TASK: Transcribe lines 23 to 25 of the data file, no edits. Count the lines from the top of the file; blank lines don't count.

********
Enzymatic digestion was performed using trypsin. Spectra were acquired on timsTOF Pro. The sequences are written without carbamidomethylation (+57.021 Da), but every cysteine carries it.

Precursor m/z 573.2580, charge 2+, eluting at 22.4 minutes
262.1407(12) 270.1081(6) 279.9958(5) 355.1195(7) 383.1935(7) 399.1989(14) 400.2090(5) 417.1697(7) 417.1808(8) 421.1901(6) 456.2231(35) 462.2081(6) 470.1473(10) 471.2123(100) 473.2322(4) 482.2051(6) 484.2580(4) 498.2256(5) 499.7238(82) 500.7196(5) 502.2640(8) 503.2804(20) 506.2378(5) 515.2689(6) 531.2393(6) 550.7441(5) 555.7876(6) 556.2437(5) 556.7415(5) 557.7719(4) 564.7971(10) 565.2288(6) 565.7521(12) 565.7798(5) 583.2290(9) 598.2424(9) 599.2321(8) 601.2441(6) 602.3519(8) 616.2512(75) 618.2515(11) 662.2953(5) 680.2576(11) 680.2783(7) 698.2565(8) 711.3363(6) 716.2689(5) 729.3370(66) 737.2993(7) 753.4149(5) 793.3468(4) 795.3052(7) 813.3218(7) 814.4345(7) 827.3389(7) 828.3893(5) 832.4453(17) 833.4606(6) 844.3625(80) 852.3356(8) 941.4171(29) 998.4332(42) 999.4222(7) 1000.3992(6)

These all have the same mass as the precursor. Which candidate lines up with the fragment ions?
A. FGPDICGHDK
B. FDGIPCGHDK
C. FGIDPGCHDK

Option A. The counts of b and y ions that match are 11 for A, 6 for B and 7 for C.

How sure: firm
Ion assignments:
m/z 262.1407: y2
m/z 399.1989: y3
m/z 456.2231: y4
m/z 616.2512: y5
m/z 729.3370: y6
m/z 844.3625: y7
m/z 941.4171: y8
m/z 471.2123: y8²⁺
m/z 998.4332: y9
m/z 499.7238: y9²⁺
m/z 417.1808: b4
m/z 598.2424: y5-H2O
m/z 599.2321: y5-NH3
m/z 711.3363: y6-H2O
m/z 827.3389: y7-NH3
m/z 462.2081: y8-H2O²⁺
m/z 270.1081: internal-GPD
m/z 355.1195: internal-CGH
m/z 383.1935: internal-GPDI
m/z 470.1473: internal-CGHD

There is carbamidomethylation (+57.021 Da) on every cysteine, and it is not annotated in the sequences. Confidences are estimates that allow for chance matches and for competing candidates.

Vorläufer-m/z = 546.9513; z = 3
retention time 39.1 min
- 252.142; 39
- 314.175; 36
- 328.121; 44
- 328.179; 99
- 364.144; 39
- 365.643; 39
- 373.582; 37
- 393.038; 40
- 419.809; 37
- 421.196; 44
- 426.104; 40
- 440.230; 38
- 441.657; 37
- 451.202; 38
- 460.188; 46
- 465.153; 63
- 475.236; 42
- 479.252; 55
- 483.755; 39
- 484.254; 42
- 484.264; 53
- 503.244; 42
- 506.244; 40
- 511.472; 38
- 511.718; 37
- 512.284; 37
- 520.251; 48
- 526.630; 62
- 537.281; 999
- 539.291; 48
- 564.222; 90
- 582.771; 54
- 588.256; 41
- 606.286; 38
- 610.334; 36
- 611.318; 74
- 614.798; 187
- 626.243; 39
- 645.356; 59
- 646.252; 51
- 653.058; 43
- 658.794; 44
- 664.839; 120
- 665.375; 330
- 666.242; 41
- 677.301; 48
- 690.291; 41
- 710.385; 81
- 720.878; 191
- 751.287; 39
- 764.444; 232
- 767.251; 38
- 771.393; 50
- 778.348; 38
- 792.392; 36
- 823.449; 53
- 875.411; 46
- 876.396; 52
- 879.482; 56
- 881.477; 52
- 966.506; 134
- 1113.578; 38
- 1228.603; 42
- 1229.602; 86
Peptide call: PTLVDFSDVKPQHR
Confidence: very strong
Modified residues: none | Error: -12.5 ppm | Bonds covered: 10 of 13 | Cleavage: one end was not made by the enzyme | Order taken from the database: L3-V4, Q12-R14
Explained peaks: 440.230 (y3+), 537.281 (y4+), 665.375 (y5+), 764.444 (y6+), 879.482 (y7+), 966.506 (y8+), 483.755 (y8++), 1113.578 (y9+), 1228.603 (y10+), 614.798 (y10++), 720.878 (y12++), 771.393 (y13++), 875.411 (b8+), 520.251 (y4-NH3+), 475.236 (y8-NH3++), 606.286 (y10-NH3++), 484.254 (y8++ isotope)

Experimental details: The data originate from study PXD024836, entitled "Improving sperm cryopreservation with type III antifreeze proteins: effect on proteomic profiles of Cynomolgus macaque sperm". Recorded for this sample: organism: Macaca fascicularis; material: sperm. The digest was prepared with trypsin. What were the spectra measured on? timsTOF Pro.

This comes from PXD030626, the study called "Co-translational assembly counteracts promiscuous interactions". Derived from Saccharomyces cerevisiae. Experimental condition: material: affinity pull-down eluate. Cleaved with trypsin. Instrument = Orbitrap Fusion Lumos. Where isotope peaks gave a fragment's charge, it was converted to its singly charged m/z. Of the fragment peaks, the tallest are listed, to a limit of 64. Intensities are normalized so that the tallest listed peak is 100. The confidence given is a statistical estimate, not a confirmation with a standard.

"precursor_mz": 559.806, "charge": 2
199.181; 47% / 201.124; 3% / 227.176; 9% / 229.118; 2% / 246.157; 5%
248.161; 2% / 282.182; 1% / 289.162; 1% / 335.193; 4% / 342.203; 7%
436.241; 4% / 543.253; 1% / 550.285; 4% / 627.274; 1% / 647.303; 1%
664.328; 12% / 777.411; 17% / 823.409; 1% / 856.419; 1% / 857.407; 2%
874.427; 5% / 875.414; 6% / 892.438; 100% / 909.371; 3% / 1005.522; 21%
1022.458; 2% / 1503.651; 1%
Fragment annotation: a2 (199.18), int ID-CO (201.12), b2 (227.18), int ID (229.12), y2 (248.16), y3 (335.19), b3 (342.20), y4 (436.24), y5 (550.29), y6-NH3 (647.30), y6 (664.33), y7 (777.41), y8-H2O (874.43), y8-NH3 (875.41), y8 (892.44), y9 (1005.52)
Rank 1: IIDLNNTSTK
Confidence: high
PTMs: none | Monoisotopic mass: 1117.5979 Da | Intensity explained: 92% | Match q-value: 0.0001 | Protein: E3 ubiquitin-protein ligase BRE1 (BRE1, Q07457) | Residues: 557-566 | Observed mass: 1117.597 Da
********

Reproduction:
m/z 599.2321: y5-NH3
m/z 711.3363: y6-H2O
m/z 827.3389: y7-NH3